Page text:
Taxation--Kansas Compensating Tax--Rate Where Article Already Subjected to
Taxation--Kansas Compensating Tax--Rate Where Article Already Subjected to Tax
Dear Representative Scott:
You request our opinion regarding the constitutionality of requiring individuals who purchase vehicles in taxing districts in this state with lower local sales taxes than the taxing district in which they reside to pay the difference to the resident taxing district. You state that under the system you propose, residence would determine the charge for the local tax. "An individual who lived where the tax was equal or less than where the purchase took place would not pay more tax. Likewise, a person who purchased in a higher sales tax county, but lived in a lower sales tax jurisdiction would not receive a refund." But a person who purchased a vehicle in a city or county with a lower sales tax than that of the county where the person lives would pay the county or city of residence the difference between the tax paid on the purchase and the amount that would have been imposed had the purchase occurred in the person's city or county of residence.
Pursuant to K.S.A. 12-191, any retail transaction "consummated within a county or city having a retail sales tax" which is subject to the Kansas retailers' sales tax (with certain exceptions not relevant here) is also subject to the city or county retail sales tax. This provision ties the tax to the situs of the consummation of the sale. A provision to this effect is necessary because a sales tax may not be imposed by a governmental entity having no connection with the transaction being taxed. See 68 Am.Jur.2d Sales and Use Tax sec. 20 ("The event which is subjected to tax under the sales tax statute, namely the sale or the transfer of possession, must occur in the territory of the taxing authority.") However, while a taxing entity would not be able to tax a sale occurring outside its jurisdiction, it would have authority to tax the use of property within its territory. Thus, a locally imposed use tax may accomplish the results you seek.
The Kansas compensating tax, K.S.A. 79-3701 et seq. is a use tax. Pursuant to K.S.A. 79-3705, "if any article of tangible personal property [taxable under the compensating tax act] has already been subjected to a tax by this or any other state in respect to its sale or use in an amount less than the tax imposed by [the compensating tax] act, the provisions of [the compensating tax] act shall apply, but at a rate measured by the difference only between the rate herein fixed and the rate by which the previous tax upon the sale or use was computed." See also K.S.A. 12-198. A similar provision in a local intra-state use tax statute would appear to achieve the equalization you desire. However, the use tax is based on use of property in the taxing jurisdiction, not the residence of the property owner. Thus, if the property is both purchased and used in the territory of a taxing authority other than the purchaser's place of residence, there will be no ability for the taxing authority in which the individual resides to collect a sales or use tax because no taxable event has occurred in that jurisdiction.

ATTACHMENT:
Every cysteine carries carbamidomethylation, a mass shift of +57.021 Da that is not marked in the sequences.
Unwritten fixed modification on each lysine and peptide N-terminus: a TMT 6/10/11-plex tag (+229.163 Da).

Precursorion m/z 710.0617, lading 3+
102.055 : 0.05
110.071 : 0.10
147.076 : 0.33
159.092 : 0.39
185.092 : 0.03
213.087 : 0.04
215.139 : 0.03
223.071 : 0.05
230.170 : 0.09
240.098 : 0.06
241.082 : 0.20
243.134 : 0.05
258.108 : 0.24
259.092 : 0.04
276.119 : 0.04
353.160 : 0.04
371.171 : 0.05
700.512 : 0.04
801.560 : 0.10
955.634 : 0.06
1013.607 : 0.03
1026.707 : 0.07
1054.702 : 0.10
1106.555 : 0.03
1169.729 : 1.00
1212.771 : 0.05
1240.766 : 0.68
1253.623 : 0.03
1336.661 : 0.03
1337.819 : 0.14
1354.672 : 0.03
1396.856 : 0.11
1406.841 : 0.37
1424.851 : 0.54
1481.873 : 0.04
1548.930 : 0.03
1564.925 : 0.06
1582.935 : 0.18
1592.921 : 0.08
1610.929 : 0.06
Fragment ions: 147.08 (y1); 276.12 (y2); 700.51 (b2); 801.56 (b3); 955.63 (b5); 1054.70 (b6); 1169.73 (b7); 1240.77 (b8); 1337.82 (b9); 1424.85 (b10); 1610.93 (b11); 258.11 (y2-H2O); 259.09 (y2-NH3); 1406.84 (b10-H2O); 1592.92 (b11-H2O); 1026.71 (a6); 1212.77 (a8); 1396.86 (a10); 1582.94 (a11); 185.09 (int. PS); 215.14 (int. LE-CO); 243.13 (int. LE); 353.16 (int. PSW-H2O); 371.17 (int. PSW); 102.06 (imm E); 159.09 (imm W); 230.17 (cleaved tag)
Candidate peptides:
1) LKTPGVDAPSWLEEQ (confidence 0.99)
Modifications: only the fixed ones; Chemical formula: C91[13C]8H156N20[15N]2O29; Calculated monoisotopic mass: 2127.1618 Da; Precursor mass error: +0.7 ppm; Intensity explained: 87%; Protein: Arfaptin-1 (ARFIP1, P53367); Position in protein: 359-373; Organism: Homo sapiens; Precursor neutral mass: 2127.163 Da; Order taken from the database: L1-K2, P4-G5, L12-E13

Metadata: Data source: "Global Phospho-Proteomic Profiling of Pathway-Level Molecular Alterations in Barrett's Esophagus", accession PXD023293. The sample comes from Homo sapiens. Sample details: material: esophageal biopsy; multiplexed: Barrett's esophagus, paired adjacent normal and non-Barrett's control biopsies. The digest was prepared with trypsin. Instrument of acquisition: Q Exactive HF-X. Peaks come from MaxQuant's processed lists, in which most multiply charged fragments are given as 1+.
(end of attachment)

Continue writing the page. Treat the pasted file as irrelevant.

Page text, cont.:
The Kansas compensating tax act has survived challenges to its constitutionality that were based on the interstate commerce clause. J.G. Masonry, Inc. v. Department of Revenue, 235 Kan. 497, 508 (1984); Custom Built Homes Co. v. State Comm. of Revenue and Taxation, 184 Kan. 31, 45 (1959). Other jurisdictions have upheld state use taxes under a variety of challenges. See generally 68 Am.Jur.2d Sales and Use Tax secs. 198-213. Further, other states have enacted local use tax laws. Id. at sec. 196. Without the benefit of having specific provisions before us or specific questions regarding their constitutionality, we are unable to predict whether a particular enactment will survive all possible constitutional challenges.
In conclusion, the legislature may, by statute, authorize imposition of a local use tax on motor vehicles in an attempt to equalize the effect of local sales taxes.